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No compromise on principles, ready for sacrifice, says Mamata Banerjee

CNN-IBN
Sep 18, 2012 at 05:36pm IST

New Delhi: Trinamool Congress supremo and West Bengal Chief Minister Mamata Banerjee on Tuesday said that she would not "compromise on principles and on anti-poor decisions". Referring to her 72-hour deadline to the Congress-led United Progressive Alliance Government to rollback diesel price hike, remove the cap on subsidised LPG cylinders and disallow foreign direct investment (FDI) in multi-brand retail, Mamata said that she would take the final decision after meeting her party MPs.

"We are clear. There can be no compromise on principles and on anti-poor decisions. I am ready for sacrifice for the sake of the poor of India. The final decision will be taken after consulting all Trinamool MPs," Mamata, whose deadline to the UPA ends on Tuesday evening, told CNN-IBN.

Even as the Congress tries for a suitable response to her threat, she said that her party's stand is clear and now it is for the government to act. "I am not in politics for a chair. We have made our stand clear, it is now for government to respond," said the Trinamool chief.

Meanwhile, Trinamool MP and Union Minister of State for Urban Development Saugata Roy said that his party was not against economic reforms, but was not in favour of FDI in multi-brand retail.

"FDI in retail will affect people in small retail business. Trinamool is not against reforms per say. I do not think these few steps will change the face of the Indian economy," said Roy.

Mamata not only wants the Rs 5 hike in diesel price to be withdrawn and the cap on subsidised LPG cylinders to go, she has also made it clear that FDI in multi-brand retail should not be allowed.

Sources say Congress President Sonia Gandhi and Prime Minister Manmohan Singh are likely to speak to Mamata and convince her on need to raise diesel prices. The duo may agree to increase the cap on subsidised LPG cylinder to mollify the West Bengal Chief Minister.

The two decisions will also send out the signal that the Congress-led United Progressive Alliance Government has the political will to carry on with reforms, which will be to the liking of global rating agencies and markets.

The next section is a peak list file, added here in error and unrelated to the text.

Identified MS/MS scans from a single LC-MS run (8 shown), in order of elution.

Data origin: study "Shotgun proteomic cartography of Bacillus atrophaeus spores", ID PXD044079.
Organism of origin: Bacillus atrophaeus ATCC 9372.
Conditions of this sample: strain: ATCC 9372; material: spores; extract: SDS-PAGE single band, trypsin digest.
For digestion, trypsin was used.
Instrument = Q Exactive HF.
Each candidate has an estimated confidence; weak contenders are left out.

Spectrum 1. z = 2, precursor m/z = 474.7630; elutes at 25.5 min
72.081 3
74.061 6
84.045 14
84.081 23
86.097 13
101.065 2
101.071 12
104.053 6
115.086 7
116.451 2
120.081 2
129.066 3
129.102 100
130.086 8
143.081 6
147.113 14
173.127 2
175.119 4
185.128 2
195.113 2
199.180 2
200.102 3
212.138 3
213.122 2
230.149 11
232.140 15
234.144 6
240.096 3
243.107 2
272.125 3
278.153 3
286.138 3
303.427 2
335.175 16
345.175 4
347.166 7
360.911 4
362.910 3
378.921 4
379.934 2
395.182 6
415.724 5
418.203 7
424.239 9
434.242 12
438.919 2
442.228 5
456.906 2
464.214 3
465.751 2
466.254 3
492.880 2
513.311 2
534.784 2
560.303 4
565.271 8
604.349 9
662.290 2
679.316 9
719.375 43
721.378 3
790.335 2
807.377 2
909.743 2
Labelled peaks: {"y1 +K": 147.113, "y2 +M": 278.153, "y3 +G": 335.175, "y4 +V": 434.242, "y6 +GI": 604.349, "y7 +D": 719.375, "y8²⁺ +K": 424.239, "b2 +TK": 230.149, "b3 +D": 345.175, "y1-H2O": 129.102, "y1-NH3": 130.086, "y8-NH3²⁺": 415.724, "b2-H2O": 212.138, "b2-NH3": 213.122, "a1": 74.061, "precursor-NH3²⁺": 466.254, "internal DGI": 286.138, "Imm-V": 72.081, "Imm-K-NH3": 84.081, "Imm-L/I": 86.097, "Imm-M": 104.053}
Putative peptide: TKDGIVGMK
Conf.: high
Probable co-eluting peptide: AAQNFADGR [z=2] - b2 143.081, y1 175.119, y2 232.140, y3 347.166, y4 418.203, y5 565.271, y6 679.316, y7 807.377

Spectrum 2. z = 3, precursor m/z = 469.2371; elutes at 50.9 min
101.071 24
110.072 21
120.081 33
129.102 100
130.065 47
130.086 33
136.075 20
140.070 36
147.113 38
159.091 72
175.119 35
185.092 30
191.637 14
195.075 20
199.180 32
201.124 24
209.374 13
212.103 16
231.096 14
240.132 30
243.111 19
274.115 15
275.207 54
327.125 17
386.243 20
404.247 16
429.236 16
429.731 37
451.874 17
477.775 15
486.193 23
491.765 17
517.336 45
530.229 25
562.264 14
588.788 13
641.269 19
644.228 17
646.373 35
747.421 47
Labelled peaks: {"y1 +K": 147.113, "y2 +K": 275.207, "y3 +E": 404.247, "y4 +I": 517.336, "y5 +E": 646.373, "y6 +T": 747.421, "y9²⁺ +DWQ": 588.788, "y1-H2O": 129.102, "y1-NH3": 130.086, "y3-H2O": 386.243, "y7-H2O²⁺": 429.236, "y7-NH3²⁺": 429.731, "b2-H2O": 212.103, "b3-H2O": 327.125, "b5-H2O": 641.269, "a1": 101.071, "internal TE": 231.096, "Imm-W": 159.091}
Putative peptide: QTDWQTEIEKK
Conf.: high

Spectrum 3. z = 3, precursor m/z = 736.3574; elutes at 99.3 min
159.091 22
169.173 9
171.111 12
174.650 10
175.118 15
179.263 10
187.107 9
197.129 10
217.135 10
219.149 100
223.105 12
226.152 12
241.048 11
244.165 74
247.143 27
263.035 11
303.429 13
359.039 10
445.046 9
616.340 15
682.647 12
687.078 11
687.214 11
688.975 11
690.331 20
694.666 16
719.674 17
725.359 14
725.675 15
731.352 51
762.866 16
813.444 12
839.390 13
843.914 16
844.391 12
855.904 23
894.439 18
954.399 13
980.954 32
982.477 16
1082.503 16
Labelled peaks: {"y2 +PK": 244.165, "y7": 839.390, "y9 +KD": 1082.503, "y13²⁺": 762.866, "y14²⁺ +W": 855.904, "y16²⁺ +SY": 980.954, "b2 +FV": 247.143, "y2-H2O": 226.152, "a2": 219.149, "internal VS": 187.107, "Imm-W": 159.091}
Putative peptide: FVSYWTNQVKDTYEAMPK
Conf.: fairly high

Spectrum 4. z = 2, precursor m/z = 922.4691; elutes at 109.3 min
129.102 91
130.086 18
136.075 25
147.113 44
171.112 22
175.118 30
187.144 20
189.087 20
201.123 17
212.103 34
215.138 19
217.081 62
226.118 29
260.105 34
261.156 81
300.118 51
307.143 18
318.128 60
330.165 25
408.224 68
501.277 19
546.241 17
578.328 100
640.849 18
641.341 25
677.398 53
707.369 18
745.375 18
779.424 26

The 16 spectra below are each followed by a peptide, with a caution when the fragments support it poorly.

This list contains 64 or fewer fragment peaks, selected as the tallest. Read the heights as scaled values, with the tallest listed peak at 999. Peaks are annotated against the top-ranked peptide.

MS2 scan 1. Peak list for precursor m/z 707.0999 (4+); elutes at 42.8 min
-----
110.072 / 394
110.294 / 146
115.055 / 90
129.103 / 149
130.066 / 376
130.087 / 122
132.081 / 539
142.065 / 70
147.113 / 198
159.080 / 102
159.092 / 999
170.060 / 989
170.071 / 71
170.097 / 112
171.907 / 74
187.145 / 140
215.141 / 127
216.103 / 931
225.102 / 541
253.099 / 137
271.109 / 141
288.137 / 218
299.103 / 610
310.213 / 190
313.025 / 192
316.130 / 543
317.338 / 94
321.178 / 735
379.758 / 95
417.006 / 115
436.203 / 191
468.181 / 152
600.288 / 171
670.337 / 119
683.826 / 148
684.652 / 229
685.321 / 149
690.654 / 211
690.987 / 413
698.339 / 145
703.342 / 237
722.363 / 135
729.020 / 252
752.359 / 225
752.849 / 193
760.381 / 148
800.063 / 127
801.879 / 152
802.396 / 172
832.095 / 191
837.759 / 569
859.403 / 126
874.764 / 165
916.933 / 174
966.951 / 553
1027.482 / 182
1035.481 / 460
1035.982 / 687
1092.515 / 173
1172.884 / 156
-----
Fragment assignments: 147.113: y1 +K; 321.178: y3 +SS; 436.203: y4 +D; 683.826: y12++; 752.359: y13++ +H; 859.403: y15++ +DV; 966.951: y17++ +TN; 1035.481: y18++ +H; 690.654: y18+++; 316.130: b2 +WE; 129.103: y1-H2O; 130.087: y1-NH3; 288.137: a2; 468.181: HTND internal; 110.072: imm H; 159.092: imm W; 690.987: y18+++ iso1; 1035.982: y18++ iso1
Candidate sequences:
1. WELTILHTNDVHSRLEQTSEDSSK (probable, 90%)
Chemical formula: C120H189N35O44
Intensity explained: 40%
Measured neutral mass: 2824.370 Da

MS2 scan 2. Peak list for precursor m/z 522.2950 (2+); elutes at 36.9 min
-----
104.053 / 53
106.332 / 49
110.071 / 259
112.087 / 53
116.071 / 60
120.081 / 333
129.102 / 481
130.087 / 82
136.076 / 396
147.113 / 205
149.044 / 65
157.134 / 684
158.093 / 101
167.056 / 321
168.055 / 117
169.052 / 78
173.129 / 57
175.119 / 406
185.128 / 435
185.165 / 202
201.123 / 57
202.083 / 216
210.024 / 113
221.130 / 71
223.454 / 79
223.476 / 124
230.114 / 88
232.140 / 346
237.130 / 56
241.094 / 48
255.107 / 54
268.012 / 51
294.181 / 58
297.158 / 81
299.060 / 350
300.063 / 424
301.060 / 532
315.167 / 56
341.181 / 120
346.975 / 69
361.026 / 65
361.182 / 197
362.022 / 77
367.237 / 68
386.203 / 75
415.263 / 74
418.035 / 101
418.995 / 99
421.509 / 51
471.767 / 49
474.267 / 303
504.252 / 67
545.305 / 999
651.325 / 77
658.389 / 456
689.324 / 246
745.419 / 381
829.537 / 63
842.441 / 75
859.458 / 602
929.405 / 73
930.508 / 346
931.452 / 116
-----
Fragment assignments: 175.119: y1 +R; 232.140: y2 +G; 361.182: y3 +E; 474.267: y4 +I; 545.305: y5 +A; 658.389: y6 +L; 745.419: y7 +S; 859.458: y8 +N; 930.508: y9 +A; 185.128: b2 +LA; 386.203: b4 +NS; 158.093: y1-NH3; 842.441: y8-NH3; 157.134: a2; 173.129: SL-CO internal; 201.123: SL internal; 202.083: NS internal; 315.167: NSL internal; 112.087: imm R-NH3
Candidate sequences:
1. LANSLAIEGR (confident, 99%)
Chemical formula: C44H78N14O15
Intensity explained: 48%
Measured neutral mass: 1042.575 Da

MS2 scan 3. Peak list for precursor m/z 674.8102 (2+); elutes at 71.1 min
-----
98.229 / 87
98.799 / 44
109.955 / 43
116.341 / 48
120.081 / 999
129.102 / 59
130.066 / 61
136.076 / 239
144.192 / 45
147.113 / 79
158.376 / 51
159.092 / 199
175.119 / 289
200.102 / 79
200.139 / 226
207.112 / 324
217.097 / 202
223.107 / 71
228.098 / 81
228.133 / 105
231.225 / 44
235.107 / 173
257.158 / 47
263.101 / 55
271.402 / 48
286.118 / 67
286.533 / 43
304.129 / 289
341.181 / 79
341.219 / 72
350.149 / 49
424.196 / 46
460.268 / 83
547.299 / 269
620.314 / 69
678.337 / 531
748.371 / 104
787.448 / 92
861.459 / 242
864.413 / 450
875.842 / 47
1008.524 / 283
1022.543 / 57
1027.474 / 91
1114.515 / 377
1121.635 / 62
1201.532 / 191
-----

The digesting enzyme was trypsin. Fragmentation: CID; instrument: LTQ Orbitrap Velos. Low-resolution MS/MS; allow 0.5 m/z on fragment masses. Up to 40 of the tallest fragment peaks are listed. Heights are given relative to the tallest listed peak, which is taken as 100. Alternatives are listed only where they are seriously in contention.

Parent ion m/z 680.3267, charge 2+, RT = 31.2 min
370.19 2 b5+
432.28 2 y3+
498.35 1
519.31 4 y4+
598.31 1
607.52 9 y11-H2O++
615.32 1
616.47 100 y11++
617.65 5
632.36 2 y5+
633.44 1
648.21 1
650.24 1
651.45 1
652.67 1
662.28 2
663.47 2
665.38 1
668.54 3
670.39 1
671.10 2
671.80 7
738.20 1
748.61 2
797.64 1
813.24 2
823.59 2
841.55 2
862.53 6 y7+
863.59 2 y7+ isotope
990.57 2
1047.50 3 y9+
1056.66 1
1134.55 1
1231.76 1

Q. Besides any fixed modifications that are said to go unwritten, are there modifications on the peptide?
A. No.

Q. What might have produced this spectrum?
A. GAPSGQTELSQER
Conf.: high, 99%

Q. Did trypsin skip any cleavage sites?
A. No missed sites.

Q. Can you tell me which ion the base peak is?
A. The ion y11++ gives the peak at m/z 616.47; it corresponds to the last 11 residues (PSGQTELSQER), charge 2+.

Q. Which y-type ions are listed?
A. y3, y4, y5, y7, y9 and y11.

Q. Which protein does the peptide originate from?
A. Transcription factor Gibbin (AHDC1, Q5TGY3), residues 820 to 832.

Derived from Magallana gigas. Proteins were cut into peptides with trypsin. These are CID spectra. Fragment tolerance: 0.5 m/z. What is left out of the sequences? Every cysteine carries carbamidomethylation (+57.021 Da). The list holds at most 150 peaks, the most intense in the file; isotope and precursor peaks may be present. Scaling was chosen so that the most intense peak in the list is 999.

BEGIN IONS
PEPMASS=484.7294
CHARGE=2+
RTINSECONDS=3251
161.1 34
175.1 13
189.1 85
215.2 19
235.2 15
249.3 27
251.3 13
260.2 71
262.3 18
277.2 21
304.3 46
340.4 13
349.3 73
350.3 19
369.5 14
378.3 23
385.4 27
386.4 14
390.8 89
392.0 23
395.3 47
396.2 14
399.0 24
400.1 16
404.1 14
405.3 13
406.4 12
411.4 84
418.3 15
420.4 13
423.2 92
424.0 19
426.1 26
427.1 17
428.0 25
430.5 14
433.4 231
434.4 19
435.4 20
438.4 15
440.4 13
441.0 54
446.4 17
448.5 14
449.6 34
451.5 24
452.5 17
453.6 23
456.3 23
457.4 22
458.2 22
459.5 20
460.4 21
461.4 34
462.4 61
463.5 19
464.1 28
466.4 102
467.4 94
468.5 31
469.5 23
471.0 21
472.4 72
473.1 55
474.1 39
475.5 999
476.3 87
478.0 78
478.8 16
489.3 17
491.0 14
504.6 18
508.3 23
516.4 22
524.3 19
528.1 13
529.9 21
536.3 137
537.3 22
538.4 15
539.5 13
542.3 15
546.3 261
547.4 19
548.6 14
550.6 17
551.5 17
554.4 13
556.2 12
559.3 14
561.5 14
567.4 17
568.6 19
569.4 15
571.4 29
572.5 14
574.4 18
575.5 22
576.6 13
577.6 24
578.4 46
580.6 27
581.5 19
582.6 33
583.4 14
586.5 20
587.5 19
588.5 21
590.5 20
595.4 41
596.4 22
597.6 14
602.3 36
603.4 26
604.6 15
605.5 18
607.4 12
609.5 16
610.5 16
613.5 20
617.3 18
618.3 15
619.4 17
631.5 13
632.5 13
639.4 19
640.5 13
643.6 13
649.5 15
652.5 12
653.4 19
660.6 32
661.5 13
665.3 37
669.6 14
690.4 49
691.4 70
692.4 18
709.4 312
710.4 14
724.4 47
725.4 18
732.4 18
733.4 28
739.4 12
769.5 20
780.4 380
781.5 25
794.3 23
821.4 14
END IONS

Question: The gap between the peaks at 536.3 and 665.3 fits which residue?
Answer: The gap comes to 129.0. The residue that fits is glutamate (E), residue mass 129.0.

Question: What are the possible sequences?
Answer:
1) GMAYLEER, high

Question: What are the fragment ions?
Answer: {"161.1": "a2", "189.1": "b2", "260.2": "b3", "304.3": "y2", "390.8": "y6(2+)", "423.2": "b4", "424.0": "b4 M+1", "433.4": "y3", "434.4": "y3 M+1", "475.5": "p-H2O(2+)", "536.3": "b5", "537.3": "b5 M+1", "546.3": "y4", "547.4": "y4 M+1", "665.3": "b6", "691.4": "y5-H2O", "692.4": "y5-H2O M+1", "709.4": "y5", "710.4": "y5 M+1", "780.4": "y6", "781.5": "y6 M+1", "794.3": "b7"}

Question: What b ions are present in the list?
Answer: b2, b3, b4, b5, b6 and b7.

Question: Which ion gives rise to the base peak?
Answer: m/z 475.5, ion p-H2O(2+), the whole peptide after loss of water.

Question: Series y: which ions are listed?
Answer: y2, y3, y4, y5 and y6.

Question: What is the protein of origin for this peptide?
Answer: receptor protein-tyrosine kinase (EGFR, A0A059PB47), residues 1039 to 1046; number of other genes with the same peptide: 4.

But the options before Mamata are limited because even if she leaves the UPA, she is unlikely to go with the Bharatiya Janata Party-led National Democratic Alliance (NDA). Mamata has a large Muslim constituency in West Bengal and if she is seen as going allying with the BJP, then her political opponents will get a very potent issue to target her.

Even the proposed Third Front that Samajwadi Party chief Mulayam Singh Yadav is trying to cobble together is a potential minefield as it will have her sworn enemy - Left Front.

Options before Mamata Banerjee

Scenario 1:

Mamata pulls out of UPA but remains equidistant from the NDA and Samajwadi Party led possible Third Front.

If the Trinamool Congress withdraws support than the UPA's strength in Lok Sabha comes down to 254 from 273.

UPA - TMC(19) = 254

But if the Bahujan Samaj Party (BSP) and Rashtriya Janata Dal (RJD) continue to support the government in spite of TMC walking out, UPA will have a strength of 279 in the Lok Sabha. UPA(273) - TMC(19) + BSP(21) + RJD(4) = 279

UPA could also look towards the Samajwadi Party, which has 22 MPs, for support. if the Samajwadi Party comes on board, then the UPA is assured of a very comfortable majority.

UPA(273) - TMC(19) + BSP(21) + RJD(4) + Samajwadi Party (22) = 301

Mulayam in return for his party's support wants a package for Uttar Pradesh of Rs 1 lakh crore and help in managing his Disproportionate Assets case.

On the other hand Mayawati wants help in dealing with Mulayam Singh Yadav and managing her Disproportionate Assets case.

Scenario 2:

Mamata remains in the UPA, gives the Centre an extended deadline citing reluctance to topple the government. In return the Centre will expedite processing her demand for a special package for West Bengal.

The Centre could also extend the number of subsidised LPG cylinders to 10

Scenario 3:

Mamata pulls out her ministers, quits UPA coordination committee, but continues to provide outside support.

In such a scenario the Centre will look to Mulayam or Mayawati for bailout, and will look to complete to the rest of the tenure without Mamata.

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